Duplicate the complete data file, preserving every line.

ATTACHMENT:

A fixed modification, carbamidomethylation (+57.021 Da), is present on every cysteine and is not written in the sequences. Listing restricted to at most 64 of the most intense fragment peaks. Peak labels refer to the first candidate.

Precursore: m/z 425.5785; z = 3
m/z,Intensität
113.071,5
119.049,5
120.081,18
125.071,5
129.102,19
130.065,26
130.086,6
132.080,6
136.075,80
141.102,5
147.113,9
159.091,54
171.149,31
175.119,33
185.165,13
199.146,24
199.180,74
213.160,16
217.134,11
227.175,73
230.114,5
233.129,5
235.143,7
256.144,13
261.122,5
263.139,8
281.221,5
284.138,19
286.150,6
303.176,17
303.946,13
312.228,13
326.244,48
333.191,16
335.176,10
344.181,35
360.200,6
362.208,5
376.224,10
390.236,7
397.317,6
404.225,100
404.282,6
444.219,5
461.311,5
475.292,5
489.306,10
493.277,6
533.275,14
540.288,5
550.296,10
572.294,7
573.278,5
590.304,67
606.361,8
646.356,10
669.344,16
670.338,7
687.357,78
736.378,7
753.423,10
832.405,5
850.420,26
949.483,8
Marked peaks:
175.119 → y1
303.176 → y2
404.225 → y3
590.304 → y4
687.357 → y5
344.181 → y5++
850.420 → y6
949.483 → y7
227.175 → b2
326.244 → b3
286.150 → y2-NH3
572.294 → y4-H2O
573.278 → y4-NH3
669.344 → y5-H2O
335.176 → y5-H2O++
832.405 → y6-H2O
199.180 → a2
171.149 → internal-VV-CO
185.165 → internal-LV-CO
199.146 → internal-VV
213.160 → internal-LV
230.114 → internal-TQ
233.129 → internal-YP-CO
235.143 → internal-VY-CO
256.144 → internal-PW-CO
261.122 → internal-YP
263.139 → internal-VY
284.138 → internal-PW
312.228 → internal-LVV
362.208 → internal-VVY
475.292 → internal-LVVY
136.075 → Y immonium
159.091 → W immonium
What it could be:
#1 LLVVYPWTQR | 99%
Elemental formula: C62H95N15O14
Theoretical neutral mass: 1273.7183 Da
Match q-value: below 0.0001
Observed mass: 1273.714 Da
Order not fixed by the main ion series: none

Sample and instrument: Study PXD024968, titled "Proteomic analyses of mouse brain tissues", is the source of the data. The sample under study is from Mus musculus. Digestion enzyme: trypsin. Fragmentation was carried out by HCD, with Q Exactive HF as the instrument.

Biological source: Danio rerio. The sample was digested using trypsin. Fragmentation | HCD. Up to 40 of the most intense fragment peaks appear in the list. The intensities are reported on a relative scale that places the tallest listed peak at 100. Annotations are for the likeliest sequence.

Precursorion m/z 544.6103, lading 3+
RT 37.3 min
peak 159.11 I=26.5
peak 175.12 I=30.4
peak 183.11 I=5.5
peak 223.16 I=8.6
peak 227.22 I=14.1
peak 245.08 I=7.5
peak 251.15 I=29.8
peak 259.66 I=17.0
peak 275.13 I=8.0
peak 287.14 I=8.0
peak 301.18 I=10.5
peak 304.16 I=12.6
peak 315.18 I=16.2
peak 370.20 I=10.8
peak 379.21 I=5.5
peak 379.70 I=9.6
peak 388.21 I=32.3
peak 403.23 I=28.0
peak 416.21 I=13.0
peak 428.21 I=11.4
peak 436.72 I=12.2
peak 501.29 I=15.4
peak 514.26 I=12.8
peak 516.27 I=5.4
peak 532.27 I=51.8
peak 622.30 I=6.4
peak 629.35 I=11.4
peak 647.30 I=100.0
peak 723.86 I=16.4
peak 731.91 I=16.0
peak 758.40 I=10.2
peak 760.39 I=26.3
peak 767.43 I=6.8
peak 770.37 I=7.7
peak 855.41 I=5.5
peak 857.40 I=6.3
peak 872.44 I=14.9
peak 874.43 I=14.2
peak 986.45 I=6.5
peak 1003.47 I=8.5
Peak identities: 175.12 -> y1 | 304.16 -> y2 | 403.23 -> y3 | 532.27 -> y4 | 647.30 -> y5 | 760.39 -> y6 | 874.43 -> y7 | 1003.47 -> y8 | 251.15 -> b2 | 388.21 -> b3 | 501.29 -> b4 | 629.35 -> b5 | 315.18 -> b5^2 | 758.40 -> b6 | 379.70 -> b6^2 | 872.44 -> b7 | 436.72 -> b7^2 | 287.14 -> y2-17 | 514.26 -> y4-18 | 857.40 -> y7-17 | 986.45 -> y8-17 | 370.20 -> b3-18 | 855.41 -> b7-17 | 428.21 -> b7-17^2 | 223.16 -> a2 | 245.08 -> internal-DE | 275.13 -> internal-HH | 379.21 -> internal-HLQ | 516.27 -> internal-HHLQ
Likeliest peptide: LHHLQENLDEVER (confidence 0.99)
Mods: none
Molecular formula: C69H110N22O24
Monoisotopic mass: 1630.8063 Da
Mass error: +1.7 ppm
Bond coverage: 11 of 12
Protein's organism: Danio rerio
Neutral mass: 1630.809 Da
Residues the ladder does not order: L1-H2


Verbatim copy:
A fixed modification, carbamidomethylation (+57.021 Da), is present on every cysteine and is not written in the sequences. Listing restricted to at most 64 of the most intense fragment peaks. Peak labels refer to the first candidate.

Precursore: m/z 425.5785; z = 3
m/z,Intensität
113.071,5
119.049,5
120.081,18
125.071,5
129.102,19
130.065,26
130.086,6
132.080,6
136.075,80
141.102,5
147.113,9
159.091,54
171.149,31
175.119,33
185.165,13
199.146,24
199.180,74
213.160,16
217.134,11
227.175,73
230.114,5
233.129,5
235.143,7
256.144,13
261.122,5
263.139,8
281.221,5
284.138,19
286.150,6
303.176,17
303.946,13
312.228,13
326.244,48
333.191,16
335.176,10
344.181,35
360.200,6
362.208,5
376.224,10
390.236,7
397.317,6
404.225,100
404.282,6
444.219,5
461.311,5
475.292,5
489.306,10
493.277,6
533.275,14
540.288,5
550.296,10
572.294,7
573.278,5
590.304,67
606.361,8
646.356,10
669.344,16
670.338,7
687.357,78
736.378,7
753.423,10
832.405,5
850.420,26
949.483,8
Marked peaks:
175.119 → y1
303.176 → y2
404.225 → y3
590.304 → y4
687.357 → y5
344.181 → y5++
850.420 → y6
949.483 → y7
227.175 → b2
326.244 → b3
286.150 → y2-NH3
572.294 → y4-H2O
573.278 → y4-NH3
669.344 → y5-H2O
335.176 → y5-H2O++
832.405 → y6-H2O
199.180 → a2
171.149 → internal-VV-CO
185.165 → internal-LV-CO
199.146 → internal-VV
213.160 → internal-LV
230.114 → internal-TQ
233.129 → internal-YP-CO
235.143 → internal-VY-CO
256.144 → internal-PW-CO
261.122 → internal-YP
263.139 → internal-VY
284.138 → internal-PW
312.228 → internal-LVV
362.208 → internal-VVY
475.292 → internal-LVVY
136.075 → Y immonium
159.091 → W immonium
What it could be:
#1 LLVVYPWTQR | 99%
Elemental formula: C62H95N15O14
Theoretical neutral mass: 1273.7183 Da
Match q-value: below 0.0001
Observed mass: 1273.714 Da
Order not fixed by the main ion series: none

Sample and instrument: Study PXD024968, titled "Proteomic analyses of mouse brain tissues", is the source of the data. The sample under study is from Mus musculus. Digestion enzyme: trypsin. Fragmentation was carried out by HCD, with Q Exactive HF as the instrument.

Biological source: Danio rerio. The sample was digested using trypsin. Fragmentation | HCD. Up to 40 of the most intense fragment peaks appear in the list. The intensities are reported on a relative scale that places the tallest listed peak at 100. Annotations are for the likeliest sequence.

Precursorion m/z 544.6103, lading 3+
RT 37.3 min
peak 159.11 I=26.5
peak 175.12 I=30.4
peak 183.11 I=5.5
peak 223.16 I=8.6
peak 227.22 I=14.1
peak 245.08 I=7.5
peak 251.15 I=29.8
peak 259.66 I=17.0
peak 275.13 I=8.0
peak 287.14 I=8.0
peak 301.18 I=10.5
peak 304.16 I=12.6
peak 315.18 I=16.2
peak 370.20 I=10.8
peak 379.21 I=5.5
peak 379.70 I=9.6
peak 388.21 I=32.3
peak 403.23 I=28.0
peak 416.21 I=13.0
peak 428.21 I=11.4
peak 436.72 I=12.2
peak 501.29 I=15.4
peak 514.26 I=12.8
peak 516.27 I=5.4
peak 532.27 I=51.8
peak 622.30 I=6.4
peak 629.35 I=11.4
peak 647.30 I=100.0
peak 723.86 I=16.4
peak 731.91 I=16.0
peak 758.40 I=10.2
peak 760.39 I=26.3
peak 767.43 I=6.8
peak 770.37 I=7.7
peak 855.41 I=5.5
peak 857.40 I=6.3
peak 872.44 I=14.9
peak 874.43 I=14.2
peak 986.45 I=6.5
peak 1003.47 I=8.5
Peak identities: 175.12 -> y1 | 304.16 -> y2 | 403.23 -> y3 | 532.27 -> y4 | 647.30 -> y5 | 760.39 -> y6 | 874.43 -> y7 | 1003.47 -> y8 | 251.15 -> b2 | 388.21 -> b3 | 501.29 -> b4 | 629.35 -> b5 | 315.18 -> b5^2 | 758.40 -> b6 | 379.70 -> b6^2 | 872.44 -> b7 | 436.72 -> b7^2 | 287.14 -> y2-17 | 514.26 -> y4-18 | 857.40 -> y7-17 | 986.45 -> y8-17 | 370.20 -> b3-18 | 855.41 -> b7-17 | 428.21 -> b7-17^2 | 223.16 -> a2 | 245.08 -> internal-DE | 275.13 -> internal-HH | 379.21 -> internal-HLQ | 516.27 -> internal-HHLQ
Likeliest peptide: LHHLQENLDEVER (confidence 0.99)
Mods: none
Molecular formula: C69H110N22O24
Monoisotopic mass: 1630.8063 Da
Mass error: +1.7 ppm
Bond coverage: 11 of 12
Protein's organism: Danio rerio
Neutral mass: 1630.809 Da
Residues the ladder does not order: L1-H2